Suffering from a pre-holiday “what to give” headache? The prescription may be a subscription.
Subscription gifts, one of the hottest retail trends, literally keep on giving: New installments arrive over the course of weeks or months.
While the idea isn’t new (remember those record-of-the-month clubs?), the breadth and variety of what you can subscribe to is. Everything from Anna Sui makeup to zebra masks for kids. Freshly-pressed records, juices and high-fashion togs. Mystery boxes for people and for pets.
If your loved one is more into Content than Stuff, consider ordering a subscription for e-books, movie passes, or classes in art, cooking or exercise.
“They’re a great improvement on the gift card,” says Neale Martin, a consumer expert and CEO at Sublime Behavior Marketing in Marietta, Georgia; like gift cards, subscription gifts are easy to buy, especially last-minute, at a variety of prices, but they also can be highly customized.
“The idea of giving a present that will be bringing smiles for months creates a very powerful reinforcement,” he said.
Liz Cadman founded a website, MySubscriptionAddiction.com, devoted to boxes containing a mix of items each month. That improves the odds that your recipients will like what you gave them, she says: “Boxes give you variety. Most include five-plus items, so you know someone’s going to like at least a few of them.”
Many local stores will work with customers to put together subscription-gift options. For ideas, here are some online offerings:
Decoterie sends a curated box of limited-edition home accessories and textiles — coasters, thank-you notes and a personalized ceramic bowl were among items in this summer’s box. (www.cratejoy.com/decoterie )
Burke Décor’s subscriptions include a mix of home, spa and travel accessories. (www.burkedecor.com )
Set your style parameters at Linen Crate and get a monthly box of tablecloths, placemats, towels or rugs, as well as coordinating items like platters and spa accessories. (www.linencrate.com )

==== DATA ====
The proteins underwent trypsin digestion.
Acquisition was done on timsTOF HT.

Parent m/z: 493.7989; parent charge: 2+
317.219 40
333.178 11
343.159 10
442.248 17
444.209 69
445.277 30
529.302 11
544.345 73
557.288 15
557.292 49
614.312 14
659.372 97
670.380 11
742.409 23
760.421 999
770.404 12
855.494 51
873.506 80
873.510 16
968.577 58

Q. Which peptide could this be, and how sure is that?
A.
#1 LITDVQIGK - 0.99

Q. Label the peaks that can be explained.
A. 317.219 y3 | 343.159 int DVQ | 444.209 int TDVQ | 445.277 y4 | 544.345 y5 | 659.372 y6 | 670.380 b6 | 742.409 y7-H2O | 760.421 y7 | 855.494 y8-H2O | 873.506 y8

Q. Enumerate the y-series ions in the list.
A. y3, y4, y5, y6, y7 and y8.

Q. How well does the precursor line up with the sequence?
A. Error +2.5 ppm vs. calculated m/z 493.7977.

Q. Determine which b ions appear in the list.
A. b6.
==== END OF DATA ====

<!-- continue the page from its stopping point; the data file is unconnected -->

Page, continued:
The edible subscription universe is vast and varied. Chocolate of the Month, Bacon of the Month, Spice to Meet You, Candy Japan (www.candyjapan.com) and Original Craft Beer Club are all services that might appeal to foodies. Pressed Juicery sends an array of green, root, citrus and fruit juices.
There are all kinds of beauty, fashion and wellness subscriptions, many of which ask you to describe your personal style and makeup parameters; the companies take it from there.
Birchbox, a subscription pioneer, offers monthly boxes of sample sizes and one full-size product. ( www.birchbox.com )
From Stitch Fix, five new wardrobe items, chosen by a stylist, appear at the door. Send an e-gift card that your recipients can redeem; they select delivery dates, keep what they want and return the rest in the prepaid mailing bag. ( www.stitchfix.com )
At Quarterly, prominent people like Nina Garcia, creative director of Elle Décor, and science icon Bill Nye create their own boxes and include a personal note outlining why they chose what they did. Nye’s boxes have included bow ties and cardboard DNA models. (www.quarterly.co )
Cadman recommends Popsugar Must Have as a subscription gift for women. “It’s $40 a month, and they send a variety of beauty, fashion, home, food and fitness items,” she says. October’s box included a satin pillowcase and a gift card for monogrammed jewelry. (www.musthave.popsugar.com )
With Dollar Shave, you choose the style of blade and razor you want and refills arrive on the schedule you determine. ( www.dollarshaveclub.com )
Or try Bespoke Post, Cadman says: “It’s $45 a month and they deliver high-quality items (think ties, barware, grooming kits, shoes, etc.). Each month they announce new box options, and your giftee gets to pick which one they want.”( www.bespokepost.com )
At Chicago-based Trunk Club, a stylist gathers a clothing selection which you preview and approve online. When the items arrive in a box, you can nix them if they don’t fit or don’t look right. ( www.trunkclub.com )
Socks are sometimes called a lame gift, but what about a whole year’s worth of cool ones? Soul Socks, which sends a house-designed pair of Peruvian cotton socks each month, helps support job-training programs for American high schoolers. ( www.soulsocks.com )
Arts and crafts are a fun subscription gift for children; each month brings a new box of creative possibilities. Check out Green Kid Crafts and Art in a Box. ( www.greenkidcrafts.com ;www.artinabox.net )
Tinker Crate offers puzzles and engineering challenges for 9- to 12-year-olds. (www.tinker.kiwicrate.com )
Spangler Science Club, aimed at kindergartners through sixth graders, sends enough stuff each month for over a dozen science experiments. ( www.spanglerscienceclub.com )
My Geek Box centers around a theme — “sidekicks” and “justice” were recent ones — with geek gear, collectibles and T-shirts. ( www.mygeekbox.co.uk )
Expose your budding 3- to 12-year-old traveler to new places with Little Passports. Young armchair globetrotters get started with a little suitcase and a map. Then comes a monthly array of activity kits, gadgets, stickers and souvenirs that explore sciences and world cultures. (www.littlepassports.com )
Citrus Lane sends boxes skewed to babies, toddlers or preschoolers, full of quality toys, games and snacks. ( www.citruslane.com )
Barkbox lets pets in on the subscription-gift game with dog and cat toys and treats arriving monthly. ( www.barkbox.com )